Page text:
On the cusp of her seventeenth birthday, Pia is about to realize her dream of becoming a scientist like those who helped create her. Her goal is to generate an entire immortal race like herself so she will never be alone. But as always happens with children on the cusp of adulthood, she makes a rash decision and breaks all sorts of rules by venturing out beyond her secured compound into the beauty of the rainforest. While basking in the tranquility of this new world, she meets Eio and begins to question the morality of her existence and the evils that soon unveil themselves within her sheltered world.
In a stunning debut, Khoury proves to be a master storyteller, expertly mixing science with the exquisite setting of the Amazon. The colors of this world come alive in her prose and in some moments, I actually felt as if I could see, touch and taste the unique beauty of the setting. Khoury deftly handles the budding relationship between Eio and Pia, while making the reader feel Pia’s ongoing anxiety about her changing world.
If I had one complaint, it would be that Khoury introduces too many characters. After a while, I couldn’t remember which personality belonged to which scientist and I found this critical to understanding the complex ending. But this would not dissuade me from recommending this highly entertaining and thought-provoking story.
Even now, a few days after I’ve read the last word, I’m still pondering the scientific and moral questions Khoury’s story has brought to light. She has set the bar high for YA fantasy, and if this is the direction the market is heading, those who write in the genre have a lot to live up to.
To find more about ORIGIN check out Amazon
or Jessica Khoury’s website
Please visit Amy Grossklaus on her blog.If you enjoyed this review, you can subscribe to the Underground or follow us onFacebook and Twitter.
If mermaid is the new vampire, Tangled Tides
by Karen Hooper has a fighting shot as the new hit in paranormal romance. Tangled Tides
follows Yara, a spunky, take-no-nonsense girl who finds herself immersed in mermaid culture when the sexy male lead Treygan rescues her from a tropical storm. Yara wakes up underwater with fins. And of course she freaks out. Little did she know that she had mer blood in her veins. Now Yara must try to uncover her past, while vying for the attention of two powerful brothers caught in a feud that could lead to the salvation or destruction of the underwater society. And Yara is the key.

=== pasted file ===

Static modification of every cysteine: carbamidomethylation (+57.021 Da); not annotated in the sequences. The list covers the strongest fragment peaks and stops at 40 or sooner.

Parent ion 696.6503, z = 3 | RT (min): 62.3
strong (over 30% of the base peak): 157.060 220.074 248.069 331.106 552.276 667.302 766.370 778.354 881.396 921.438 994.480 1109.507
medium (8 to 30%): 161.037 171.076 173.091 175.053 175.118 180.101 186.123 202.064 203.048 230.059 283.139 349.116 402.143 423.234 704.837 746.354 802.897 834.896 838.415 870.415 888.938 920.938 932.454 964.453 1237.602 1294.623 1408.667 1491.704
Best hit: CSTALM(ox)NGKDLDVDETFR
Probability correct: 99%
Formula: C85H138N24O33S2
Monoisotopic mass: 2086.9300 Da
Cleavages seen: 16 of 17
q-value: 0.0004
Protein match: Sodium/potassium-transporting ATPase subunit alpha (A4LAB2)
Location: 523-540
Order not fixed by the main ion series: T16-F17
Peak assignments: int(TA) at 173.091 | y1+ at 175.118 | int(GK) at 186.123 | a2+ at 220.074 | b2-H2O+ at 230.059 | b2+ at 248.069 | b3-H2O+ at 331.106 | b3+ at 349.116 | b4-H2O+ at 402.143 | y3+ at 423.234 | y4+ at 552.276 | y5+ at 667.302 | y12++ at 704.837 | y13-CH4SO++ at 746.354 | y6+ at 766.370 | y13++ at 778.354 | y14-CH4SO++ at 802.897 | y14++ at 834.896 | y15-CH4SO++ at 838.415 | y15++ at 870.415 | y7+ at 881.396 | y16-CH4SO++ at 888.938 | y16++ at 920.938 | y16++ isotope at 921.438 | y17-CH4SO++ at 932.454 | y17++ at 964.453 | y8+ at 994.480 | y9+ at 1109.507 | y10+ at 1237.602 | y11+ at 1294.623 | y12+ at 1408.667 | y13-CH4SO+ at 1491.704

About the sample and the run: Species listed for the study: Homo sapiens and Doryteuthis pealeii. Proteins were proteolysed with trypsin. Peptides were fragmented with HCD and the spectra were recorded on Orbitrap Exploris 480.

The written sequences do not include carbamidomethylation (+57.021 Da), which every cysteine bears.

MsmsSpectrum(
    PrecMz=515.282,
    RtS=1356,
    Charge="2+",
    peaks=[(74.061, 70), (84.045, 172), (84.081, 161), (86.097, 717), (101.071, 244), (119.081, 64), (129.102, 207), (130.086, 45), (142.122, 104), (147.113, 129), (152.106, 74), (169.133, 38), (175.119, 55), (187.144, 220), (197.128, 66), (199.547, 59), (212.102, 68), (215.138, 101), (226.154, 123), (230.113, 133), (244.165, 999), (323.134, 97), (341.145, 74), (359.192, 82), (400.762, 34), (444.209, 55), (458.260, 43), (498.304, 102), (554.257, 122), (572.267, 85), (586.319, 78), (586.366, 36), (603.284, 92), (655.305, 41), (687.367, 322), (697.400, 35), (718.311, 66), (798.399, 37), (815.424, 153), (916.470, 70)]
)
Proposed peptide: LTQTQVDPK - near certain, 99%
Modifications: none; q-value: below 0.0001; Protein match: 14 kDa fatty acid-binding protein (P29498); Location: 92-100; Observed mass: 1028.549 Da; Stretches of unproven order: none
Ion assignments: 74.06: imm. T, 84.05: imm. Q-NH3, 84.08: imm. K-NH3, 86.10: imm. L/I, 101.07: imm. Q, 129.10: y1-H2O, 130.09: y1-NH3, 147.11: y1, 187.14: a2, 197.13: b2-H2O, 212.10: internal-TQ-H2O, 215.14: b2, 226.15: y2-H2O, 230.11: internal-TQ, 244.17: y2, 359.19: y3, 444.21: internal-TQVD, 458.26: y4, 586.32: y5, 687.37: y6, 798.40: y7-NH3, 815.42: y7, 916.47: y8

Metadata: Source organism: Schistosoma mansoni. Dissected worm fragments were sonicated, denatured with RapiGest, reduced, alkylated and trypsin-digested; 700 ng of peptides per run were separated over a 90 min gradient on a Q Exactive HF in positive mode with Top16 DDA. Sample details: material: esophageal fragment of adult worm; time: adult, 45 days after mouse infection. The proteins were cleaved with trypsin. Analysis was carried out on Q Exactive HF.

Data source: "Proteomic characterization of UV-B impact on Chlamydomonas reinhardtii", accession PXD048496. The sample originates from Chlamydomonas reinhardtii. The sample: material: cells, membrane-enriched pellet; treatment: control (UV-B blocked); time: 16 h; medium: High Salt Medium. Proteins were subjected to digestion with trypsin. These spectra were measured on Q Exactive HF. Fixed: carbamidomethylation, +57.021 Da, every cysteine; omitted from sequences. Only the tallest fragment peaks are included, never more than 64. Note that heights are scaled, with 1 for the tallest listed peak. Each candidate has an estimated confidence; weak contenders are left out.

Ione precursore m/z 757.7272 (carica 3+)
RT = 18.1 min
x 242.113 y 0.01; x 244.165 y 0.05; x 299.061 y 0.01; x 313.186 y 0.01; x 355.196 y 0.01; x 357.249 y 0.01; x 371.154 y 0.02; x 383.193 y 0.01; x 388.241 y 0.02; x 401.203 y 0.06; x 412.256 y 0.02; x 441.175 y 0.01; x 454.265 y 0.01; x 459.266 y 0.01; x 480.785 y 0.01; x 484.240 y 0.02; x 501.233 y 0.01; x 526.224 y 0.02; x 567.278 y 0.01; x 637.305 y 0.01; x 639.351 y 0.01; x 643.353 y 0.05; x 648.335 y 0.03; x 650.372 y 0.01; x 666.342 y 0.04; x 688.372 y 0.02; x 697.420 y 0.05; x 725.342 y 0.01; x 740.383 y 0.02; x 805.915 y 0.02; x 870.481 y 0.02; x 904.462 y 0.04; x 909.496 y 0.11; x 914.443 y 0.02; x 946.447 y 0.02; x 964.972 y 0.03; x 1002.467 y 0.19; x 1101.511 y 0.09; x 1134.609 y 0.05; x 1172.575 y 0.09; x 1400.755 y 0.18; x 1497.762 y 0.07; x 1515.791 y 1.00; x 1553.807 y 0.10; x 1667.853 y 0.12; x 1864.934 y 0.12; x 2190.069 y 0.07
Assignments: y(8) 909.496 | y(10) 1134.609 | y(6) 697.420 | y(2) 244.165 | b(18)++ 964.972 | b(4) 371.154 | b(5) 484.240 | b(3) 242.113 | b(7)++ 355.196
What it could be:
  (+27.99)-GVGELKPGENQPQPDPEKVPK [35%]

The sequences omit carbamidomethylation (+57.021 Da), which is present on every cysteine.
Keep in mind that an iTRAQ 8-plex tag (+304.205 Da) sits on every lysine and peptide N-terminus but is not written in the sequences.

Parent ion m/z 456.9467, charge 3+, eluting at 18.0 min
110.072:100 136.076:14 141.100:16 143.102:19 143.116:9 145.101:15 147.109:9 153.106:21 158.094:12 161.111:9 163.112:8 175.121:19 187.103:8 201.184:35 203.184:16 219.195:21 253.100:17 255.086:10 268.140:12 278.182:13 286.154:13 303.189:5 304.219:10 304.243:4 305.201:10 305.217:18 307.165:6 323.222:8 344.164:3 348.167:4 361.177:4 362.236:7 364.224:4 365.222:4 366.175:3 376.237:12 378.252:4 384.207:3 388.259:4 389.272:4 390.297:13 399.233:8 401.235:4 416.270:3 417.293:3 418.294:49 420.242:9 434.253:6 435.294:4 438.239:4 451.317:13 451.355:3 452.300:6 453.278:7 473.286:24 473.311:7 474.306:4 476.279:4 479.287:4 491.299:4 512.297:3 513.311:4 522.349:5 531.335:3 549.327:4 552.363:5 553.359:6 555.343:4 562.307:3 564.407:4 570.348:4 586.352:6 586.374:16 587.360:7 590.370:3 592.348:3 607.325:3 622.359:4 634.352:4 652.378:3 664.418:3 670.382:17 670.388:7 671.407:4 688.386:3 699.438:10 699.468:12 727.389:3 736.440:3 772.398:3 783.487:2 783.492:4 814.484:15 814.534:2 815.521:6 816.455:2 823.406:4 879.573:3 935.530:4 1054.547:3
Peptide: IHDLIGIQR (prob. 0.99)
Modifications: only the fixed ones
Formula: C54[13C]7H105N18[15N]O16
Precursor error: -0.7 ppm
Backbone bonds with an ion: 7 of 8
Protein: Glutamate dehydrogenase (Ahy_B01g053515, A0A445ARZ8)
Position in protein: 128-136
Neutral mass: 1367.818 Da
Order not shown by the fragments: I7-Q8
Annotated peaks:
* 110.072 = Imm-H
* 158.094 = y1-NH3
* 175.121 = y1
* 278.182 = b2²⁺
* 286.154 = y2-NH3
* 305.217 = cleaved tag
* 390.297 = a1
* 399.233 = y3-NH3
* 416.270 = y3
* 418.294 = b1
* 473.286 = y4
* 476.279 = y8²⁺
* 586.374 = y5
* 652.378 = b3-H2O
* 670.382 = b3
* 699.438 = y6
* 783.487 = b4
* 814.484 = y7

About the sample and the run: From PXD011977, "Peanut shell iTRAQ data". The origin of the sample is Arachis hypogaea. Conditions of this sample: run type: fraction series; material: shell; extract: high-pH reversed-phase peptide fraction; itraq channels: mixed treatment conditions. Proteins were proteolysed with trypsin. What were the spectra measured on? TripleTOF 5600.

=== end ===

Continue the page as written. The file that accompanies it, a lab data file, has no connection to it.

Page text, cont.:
From the onset I could tell this story was top notch. It is clear that Karen Hooper knows her stuff when it comes to plot development, character arcs and climaxes. The mythology interwoven here is fresh and interesting. Readers get a sense for Greek lore with a new twist. Siren’s still trick sailors into giving their lives away, but are also flirty, mercurial and sexy. Selkies, like mermen only part seal, hang out in ice cold bars and drink blood that conveys the emotions of its giver. The vast imaginative layers in this story make it worth the $4.99 alone. And then there’s the love story.
Warring brothers fighting for the love of a beautiful woman is anything but new. At first I was worried that we were heading down a path well-traveled. Luckily the characters are three dimensional and the romance feels real. Somehow Hooper makes a man who is half mackerel sexy, a feat I thought pretty much impossible.
There were moments when I felt bogged down with mer-customs like Yara’s welcoming ceremony, but some may find themselves fascinated by the culture in Tangled Tides
. Either way, readers won’t be disappointed under the sea.
You can find Tangled Tides here.
You can find Karen Amanda Hooper on Amazon
and on her website
. If you enjoyed this review you can follow Underground Book Reviews on Facebook or Twitter and subscribe to our newsletter.
You can also follow Katie French on Facebook and on her website.
As the first acquisition from HarperCollins’ InkPop site, Carrier of the Mark by Leigh Fallon sets a bold precedent. Starting as an unknown title, Carrier climbed the ranks until it gained the illustrious top five spot on InkPop. There it gained attention of a top editor and the rest is history. Please welcome author Leigh Fallon to The Underground!
Katie: First of all, thank you for taking the time out of your busy schedule to
answer a few questions. I have to say I was very interested in your path to
publication when I learned you were HarperCollins’ first acquisition from
InkPop. How have things changed for you now that you are a published author?
Leigh: No problem! It's my pleasure.
Things haven't changed hugely. I'm a mom of four so I've had to keep my feet firmly on the ground and balance my time carefully to fit in my kid's hectic schedules and still have time for writing, marketing, and of course all the travel associated with being published. It's a tough task, but I'm managing.
Katie: You incorporate a lot of mythology in Carrier of the Mark. What research